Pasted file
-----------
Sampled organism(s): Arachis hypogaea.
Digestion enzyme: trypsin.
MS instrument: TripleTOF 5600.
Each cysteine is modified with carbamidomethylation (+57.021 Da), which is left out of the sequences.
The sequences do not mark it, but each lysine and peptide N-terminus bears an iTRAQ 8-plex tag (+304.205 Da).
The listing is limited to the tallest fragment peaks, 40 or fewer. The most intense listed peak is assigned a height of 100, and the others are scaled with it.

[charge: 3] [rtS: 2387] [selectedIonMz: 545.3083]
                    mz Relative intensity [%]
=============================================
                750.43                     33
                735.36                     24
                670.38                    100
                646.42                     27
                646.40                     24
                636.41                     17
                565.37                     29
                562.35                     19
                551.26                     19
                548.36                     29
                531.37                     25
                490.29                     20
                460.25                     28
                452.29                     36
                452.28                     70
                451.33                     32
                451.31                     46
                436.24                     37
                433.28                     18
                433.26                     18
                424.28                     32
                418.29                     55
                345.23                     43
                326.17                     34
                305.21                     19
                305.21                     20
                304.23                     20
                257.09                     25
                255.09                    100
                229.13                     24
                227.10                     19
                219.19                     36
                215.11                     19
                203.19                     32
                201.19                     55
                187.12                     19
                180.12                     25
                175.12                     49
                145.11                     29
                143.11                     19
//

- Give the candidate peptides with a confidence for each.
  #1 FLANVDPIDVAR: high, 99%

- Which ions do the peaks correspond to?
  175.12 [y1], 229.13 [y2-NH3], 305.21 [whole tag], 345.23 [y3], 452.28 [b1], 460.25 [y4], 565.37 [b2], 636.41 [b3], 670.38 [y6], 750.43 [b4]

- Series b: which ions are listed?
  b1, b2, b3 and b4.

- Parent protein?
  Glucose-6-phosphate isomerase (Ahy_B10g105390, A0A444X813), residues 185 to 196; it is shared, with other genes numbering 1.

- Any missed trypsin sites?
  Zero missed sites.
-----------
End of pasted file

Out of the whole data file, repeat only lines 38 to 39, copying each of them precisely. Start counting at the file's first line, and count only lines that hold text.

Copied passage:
                255.09                    100
                229.13                     24